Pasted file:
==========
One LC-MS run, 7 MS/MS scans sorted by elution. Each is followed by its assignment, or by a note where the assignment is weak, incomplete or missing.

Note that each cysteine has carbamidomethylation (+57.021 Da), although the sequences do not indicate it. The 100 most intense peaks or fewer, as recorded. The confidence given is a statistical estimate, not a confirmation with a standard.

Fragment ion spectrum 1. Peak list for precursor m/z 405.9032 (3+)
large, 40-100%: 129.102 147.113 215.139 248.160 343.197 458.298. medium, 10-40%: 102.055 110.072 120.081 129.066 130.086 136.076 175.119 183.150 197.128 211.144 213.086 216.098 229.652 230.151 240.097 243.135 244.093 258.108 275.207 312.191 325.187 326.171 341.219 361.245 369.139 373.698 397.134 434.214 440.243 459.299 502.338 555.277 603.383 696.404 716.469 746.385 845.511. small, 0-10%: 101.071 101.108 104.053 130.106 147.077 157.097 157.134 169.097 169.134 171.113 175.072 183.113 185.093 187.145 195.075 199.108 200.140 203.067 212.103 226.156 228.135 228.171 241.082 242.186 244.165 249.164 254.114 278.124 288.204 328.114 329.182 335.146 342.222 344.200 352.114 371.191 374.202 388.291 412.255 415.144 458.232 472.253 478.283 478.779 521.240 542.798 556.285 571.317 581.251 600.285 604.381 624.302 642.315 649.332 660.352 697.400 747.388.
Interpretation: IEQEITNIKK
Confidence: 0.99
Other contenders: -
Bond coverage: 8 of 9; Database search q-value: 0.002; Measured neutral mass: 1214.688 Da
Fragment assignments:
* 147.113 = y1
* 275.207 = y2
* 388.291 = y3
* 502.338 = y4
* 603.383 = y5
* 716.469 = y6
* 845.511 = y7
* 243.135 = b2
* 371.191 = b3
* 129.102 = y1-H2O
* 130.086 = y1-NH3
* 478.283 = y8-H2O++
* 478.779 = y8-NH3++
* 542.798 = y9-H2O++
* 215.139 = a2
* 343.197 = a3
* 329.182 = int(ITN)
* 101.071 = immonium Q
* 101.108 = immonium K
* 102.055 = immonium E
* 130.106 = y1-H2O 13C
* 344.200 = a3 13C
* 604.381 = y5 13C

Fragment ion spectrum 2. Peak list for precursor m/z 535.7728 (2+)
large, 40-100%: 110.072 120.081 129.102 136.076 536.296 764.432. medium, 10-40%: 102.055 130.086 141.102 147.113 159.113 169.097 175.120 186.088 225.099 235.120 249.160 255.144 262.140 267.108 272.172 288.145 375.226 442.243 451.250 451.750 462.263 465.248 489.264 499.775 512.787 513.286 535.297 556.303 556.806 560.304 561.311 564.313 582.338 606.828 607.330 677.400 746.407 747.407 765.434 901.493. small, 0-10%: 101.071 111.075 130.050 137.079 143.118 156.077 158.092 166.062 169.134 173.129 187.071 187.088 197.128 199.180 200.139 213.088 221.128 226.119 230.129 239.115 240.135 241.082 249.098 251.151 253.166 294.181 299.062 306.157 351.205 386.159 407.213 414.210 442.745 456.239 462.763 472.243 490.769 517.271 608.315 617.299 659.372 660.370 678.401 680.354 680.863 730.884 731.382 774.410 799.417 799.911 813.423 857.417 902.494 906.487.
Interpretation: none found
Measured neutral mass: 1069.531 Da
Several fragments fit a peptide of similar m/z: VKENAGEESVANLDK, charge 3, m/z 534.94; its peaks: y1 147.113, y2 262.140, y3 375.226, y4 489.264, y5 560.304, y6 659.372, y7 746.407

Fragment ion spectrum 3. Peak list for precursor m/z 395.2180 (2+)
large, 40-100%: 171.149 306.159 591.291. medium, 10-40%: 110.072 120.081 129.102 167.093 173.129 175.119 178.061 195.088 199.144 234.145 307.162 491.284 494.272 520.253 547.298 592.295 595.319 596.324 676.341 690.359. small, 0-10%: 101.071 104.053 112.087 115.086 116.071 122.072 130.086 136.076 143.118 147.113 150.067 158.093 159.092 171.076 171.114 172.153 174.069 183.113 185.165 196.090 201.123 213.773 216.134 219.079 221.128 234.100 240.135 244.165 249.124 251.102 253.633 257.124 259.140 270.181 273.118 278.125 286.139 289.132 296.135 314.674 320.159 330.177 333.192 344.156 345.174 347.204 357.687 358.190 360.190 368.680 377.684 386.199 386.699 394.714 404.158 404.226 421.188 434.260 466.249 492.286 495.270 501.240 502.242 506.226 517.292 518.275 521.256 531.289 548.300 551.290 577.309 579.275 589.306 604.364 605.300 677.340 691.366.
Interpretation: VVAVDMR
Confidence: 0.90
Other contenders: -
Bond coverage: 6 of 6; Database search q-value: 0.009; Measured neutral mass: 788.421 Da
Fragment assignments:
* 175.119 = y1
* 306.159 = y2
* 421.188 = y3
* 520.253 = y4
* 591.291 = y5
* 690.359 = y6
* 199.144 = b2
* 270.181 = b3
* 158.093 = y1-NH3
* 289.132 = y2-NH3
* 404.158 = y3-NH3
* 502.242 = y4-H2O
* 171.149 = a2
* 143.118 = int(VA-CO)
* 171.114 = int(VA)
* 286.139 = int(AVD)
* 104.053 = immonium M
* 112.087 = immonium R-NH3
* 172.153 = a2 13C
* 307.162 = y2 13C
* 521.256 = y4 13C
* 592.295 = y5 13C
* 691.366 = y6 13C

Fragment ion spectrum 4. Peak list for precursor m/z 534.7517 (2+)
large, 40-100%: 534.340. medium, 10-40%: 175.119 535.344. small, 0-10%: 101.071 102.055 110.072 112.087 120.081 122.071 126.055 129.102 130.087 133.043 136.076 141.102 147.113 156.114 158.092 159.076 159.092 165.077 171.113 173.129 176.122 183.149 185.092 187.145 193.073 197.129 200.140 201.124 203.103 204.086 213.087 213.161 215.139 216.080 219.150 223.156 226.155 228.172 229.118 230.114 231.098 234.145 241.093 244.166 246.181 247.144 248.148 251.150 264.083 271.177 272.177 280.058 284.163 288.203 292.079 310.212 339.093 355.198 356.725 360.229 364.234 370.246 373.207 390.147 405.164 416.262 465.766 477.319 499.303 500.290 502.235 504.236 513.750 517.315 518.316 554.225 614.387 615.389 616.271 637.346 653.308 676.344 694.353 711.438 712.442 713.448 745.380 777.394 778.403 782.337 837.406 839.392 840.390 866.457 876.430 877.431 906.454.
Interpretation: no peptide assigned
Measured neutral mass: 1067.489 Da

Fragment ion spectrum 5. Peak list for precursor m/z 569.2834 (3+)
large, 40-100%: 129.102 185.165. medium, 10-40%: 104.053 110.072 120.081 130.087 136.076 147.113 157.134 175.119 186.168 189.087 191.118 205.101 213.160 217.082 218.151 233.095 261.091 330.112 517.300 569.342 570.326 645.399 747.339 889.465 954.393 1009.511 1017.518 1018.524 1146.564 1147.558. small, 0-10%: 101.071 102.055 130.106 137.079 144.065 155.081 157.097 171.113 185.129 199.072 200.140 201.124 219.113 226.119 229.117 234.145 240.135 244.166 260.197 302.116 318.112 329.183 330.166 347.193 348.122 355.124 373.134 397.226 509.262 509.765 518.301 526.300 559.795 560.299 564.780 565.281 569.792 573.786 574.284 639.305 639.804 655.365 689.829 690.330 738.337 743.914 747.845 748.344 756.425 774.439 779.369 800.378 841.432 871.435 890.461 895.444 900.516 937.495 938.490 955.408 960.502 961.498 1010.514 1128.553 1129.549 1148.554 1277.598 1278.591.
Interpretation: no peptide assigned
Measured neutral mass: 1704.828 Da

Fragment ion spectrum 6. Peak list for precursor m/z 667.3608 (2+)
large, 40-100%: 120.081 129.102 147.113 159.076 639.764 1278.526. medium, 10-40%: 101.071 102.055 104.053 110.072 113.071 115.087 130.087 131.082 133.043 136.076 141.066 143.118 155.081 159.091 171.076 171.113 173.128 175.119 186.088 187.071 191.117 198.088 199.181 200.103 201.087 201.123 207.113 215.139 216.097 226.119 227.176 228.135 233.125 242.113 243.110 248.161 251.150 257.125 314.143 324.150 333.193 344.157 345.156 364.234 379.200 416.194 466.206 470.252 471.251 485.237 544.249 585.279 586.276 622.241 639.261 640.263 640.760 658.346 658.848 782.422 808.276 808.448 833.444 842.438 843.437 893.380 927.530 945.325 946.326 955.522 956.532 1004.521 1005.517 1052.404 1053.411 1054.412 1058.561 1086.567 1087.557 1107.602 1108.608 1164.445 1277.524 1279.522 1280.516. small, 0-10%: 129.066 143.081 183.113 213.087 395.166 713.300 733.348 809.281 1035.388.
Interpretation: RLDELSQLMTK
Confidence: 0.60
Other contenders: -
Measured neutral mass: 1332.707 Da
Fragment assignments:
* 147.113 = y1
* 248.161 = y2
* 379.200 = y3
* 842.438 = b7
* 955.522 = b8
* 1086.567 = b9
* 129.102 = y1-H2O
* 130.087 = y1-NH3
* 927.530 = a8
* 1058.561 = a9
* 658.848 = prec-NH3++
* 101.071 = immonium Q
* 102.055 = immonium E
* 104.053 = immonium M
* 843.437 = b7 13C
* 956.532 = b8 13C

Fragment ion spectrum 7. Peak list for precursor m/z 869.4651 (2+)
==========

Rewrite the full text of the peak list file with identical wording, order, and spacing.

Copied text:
One LC-MS run, 7 MS/MS scans sorted by elution. Each is followed by its assignment, or by a note where the assignment is weak, incomplete or missing.

Note that each cysteine has carbamidomethylation (+57.021 Da), although the sequences do not indicate it. The 100 most intense peaks or fewer, as recorded. The confidence given is a statistical estimate, not a confirmation with a standard.

Fragment ion spectrum 1. Peak list for precursor m/z 405.9032 (3+)
large, 40-100%: 129.102 147.113 215.139 248.160 343.197 458.298. medium, 10-40%: 102.055 110.072 120.081 129.066 130.086 136.076 175.119 183.150 197.128 211.144 213.086 216.098 229.652 230.151 240.097 243.135 244.093 258.108 275.207 312.191 325.187 326.171 341.219 361.245 369.139 373.698 397.134 434.214 440.243 459.299 502.338 555.277 603.383 696.404 716.469 746.385 845.511. small, 0-10%: 101.071 101.108 104.053 130.106 147.077 157.097 157.134 169.097 169.134 171.113 175.072 183.113 185.093 187.145 195.075 199.108 200.140 203.067 212.103 226.156 228.135 228.171 241.082 242.186 244.165 249.164 254.114 278.124 288.204 328.114 329.182 335.146 342.222 344.200 352.114 371.191 374.202 388.291 412.255 415.144 458.232 472.253 478.283 478.779 521.240 542.798 556.285 571.317 581.251 600.285 604.381 624.302 642.315 649.332 660.352 697.400 747.388.
Interpretation: IEQEITNIKK
Confidence: 0.99
Other contenders: -
Bond coverage: 8 of 9; Database search q-value: 0.002; Measured neutral mass: 1214.688 Da
Fragment assignments:
* 147.113 = y1
* 275.207 = y2
* 388.291 = y3
* 502.338 = y4
* 603.383 = y5
* 716.469 = y6
* 845.511 = y7
* 243.135 = b2
* 371.191 = b3
* 129.102 = y1-H2O
* 130.086 = y1-NH3
* 478.283 = y8-H2O++
* 478.779 = y8-NH3++
* 542.798 = y9-H2O++
* 215.139 = a2
* 343.197 = a3
* 329.182 = int(ITN)
* 101.071 = immonium Q
* 101.108 = immonium K
* 102.055 = immonium E
* 130.106 = y1-H2O 13C
* 344.200 = a3 13C
* 604.381 = y5 13C

Fragment ion spectrum 2. Peak list for precursor m/z 535.7728 (2+)
large, 40-100%: 110.072 120.081 129.102 136.076 536.296 764.432. medium, 10-40%: 102.055 130.086 141.102 147.113 159.113 169.097 175.120 186.088 225.099 235.120 249.160 255.144 262.140 267.108 272.172 288.145 375.226 442.243 451.250 451.750 462.263 465.248 489.264 499.775 512.787 513.286 535.297 556.303 556.806 560.304 561.311 564.313 582.338 606.828 607.330 677.400 746.407 747.407 765.434 901.493. small, 0-10%: 101.071 111.075 130.050 137.079 143.118 156.077 158.092 166.062 169.134 173.129 187.071 187.088 197.128 199.180 200.139 213.088 221.128 226.119 230.129 239.115 240.135 241.082 249.098 251.151 253.166 294.181 299.062 306.157 351.205 386.159 407.213 414.210 442.745 456.239 462.763 472.243 490.769 517.271 608.315 617.299 659.372 660.370 678.401 680.354 680.863 730.884 731.382 774.410 799.417 799.911 813.423 857.417 902.494 906.487.
Interpretation: none found
Measured neutral mass: 1069.531 Da
Several fragments fit a peptide of similar m/z: VKENAGEESVANLDK, charge 3, m/z 534.94; its peaks: y1 147.113, y2 262.140, y3 375.226, y4 489.264, y5 560.304, y6 659.372, y7 746.407

Fragment ion spectrum 3. Peak list for precursor m/z 395.2180 (2+)
large, 40-100%: 171.149 306.159 591.291. medium, 10-40%: 110.072 120.081 129.102 167.093 173.129 175.119 178.061 195.088 199.144 234.145 307.162 491.284 494.272 520.253 547.298 592.295 595.319 596.324 676.341 690.359. small, 0-10%: 101.071 104.053 112.087 115.086 116.071 122.072 130.086 136.076 143.118 147.113 150.067 158.093 159.092 171.076 171.114 172.153 174.069 183.113 185.165 196.090 201.123 213.773 216.134 219.079 221.128 234.100 240.135 244.165 249.124 251.102 253.633 257.124 259.140 270.181 273.118 278.125 286.139 289.132 296.135 314.674 320.159 330.177 333.192 344.156 345.174 347.204 357.687 358.190 360.190 368.680 377.684 386.199 386.699 394.714 404.158 404.226 421.188 434.260 466.249 492.286 495.270 501.240 502.242 506.226 517.292 518.275 521.256 531.289 548.300 551.290 577.309 579.275 589.306 604.364 605.300 677.340 691.366.
Interpretation: VVAVDMR
Confidence: 0.90
Other contenders: -
Bond coverage: 6 of 6; Database search q-value: 0.009; Measured neutral mass: 788.421 Da
Fragment assignments:
* 175.119 = y1
* 306.159 = y2
* 421.188 = y3
* 520.253 = y4
* 591.291 = y5
* 690.359 = y6
* 199.144 = b2
* 270.181 = b3
* 158.093 = y1-NH3
* 289.132 = y2-NH3
* 404.158 = y3-NH3
* 502.242 = y4-H2O
* 171.149 = a2
* 143.118 = int(VA-CO)
* 171.114 = int(VA)
* 286.139 = int(AVD)
* 104.053 = immonium M
* 112.087 = immonium R-NH3
* 172.153 = a2 13C
* 307.162 = y2 13C
* 521.256 = y4 13C
* 592.295 = y5 13C
* 691.366 = y6 13C

Fragment ion spectrum 4. Peak list for precursor m/z 534.7517 (2+)
large, 40-100%: 534.340. medium, 10-40%: 175.119 535.344. small, 0-10%: 101.071 102.055 110.072 112.087 120.081 122.071 126.055 129.102 130.087 133.043 136.076 141.102 147.113 156.114 158.092 159.076 159.092 165.077 171.113 173.129 176.122 183.149 185.092 187.145 193.073 197.129 200.140 201.124 203.103 204.086 213.087 213.161 215.139 216.080 219.150 223.156 226.155 228.172 229.118 230.114 231.098 234.145 241.093 244.166 246.181 247.144 248.148 251.150 264.083 271.177 272.177 280.058 284.163 288.203 292.079 310.212 339.093 355.198 356.725 360.229 364.234 370.246 373.207 390.147 405.164 416.262 465.766 477.319 499.303 500.290 502.235 504.236 513.750 517.315 518.316 554.225 614.387 615.389 616.271 637.346 653.308 676.344 694.353 711.438 712.442 713.448 745.380 777.394 778.403 782.337 837.406 839.392 840.390 866.457 876.430 877.431 906.454.
Interpretation: no peptide assigned
Measured neutral mass: 1067.489 Da

Fragment ion spectrum 5. Peak list for precursor m/z 569.2834 (3+)
large, 40-100%: 129.102 185.165. medium, 10-40%: 104.053 110.072 120.081 130.087 136.076 147.113 157.134 175.119 186.168 189.087 191.118 205.101 213.160 217.082 218.151 233.095 261.091 330.112 517.300 569.342 570.326 645.399 747.339 889.465 954.393 1009.511 1017.518 1018.524 1146.564 1147.558. small, 0-10%: 101.071 102.055 130.106 137.079 144.065 155.081 157.097 171.113 185.129 199.072 200.140 201.124 219.113 226.119 229.117 234.145 240.135 244.166 260.197 302.116 318.112 329.183 330.166 347.193 348.122 355.124 373.134 397.226 509.262 509.765 518.301 526.300 559.795 560.299 564.780 565.281 569.792 573.786 574.284 639.305 639.804 655.365 689.829 690.330 738.337 743.914 747.845 748.344 756.425 774.439 779.369 800.378 841.432 871.435 890.461 895.444 900.516 937.495 938.490 955.408 960.502 961.498 1010.514 1128.553 1129.549 1148.554 1277.598 1278.591.
Interpretation: no peptide assigned
Measured neutral mass: 1704.828 Da

Fragment ion spectrum 6. Peak list for precursor m/z 667.3608 (2+)
large, 40-100%: 120.081 129.102 147.113 159.076 639.764 1278.526. medium, 10-40%: 101.071 102.055 104.053 110.072 113.071 115.087 130.087 131.082 133.043 136.076 141.066 143.118 155.081 159.091 171.076 171.113 173.128 175.119 186.088 187.071 191.117 198.088 199.181 200.103 201.087 201.123 207.113 215.139 216.097 226.119 227.176 228.135 233.125 242.113 243.110 248.161 251.150 257.125 314.143 324.150 333.193 344.157 345.156 364.234 379.200 416.194 466.206 470.252 471.251 485.237 544.249 585.279 586.276 622.241 639.261 640.263 640.760 658.346 658.848 782.422 808.276 808.448 833.444 842.438 843.437 893.380 927.530 945.325 946.326 955.522 956.532 1004.521 1005.517 1052.404 1053.411 1054.412 1058.561 1086.567 1087.557 1107.602 1108.608 1164.445 1277.524 1279.522 1280.516. small, 0-10%: 129.066 143.081 183.113 213.087 395.166 713.300 733.348 809.281 1035.388.
Interpretation: RLDELSQLMTK
Confidence: 0.60
Other contenders: -
Measured neutral mass: 1332.707 Da
Fragment assignments:
* 147.113 = y1
* 248.161 = y2
* 379.200 = y3
* 842.438 = b7
* 955.522 = b8
* 1086.567 = b9
* 129.102 = y1-H2O
* 130.087 = y1-NH3
* 927.530 = a8
* 1058.561 = a9
* 658.848 = prec-NH3++
* 101.071 = immonium Q
* 102.055 = immonium E
* 104.053 = immonium M
* 843.437 = b7 13C
* 956.532 = b8 13C

Fragment ion spectrum 7. Peak list for precursor m/z 869.4651 (2+)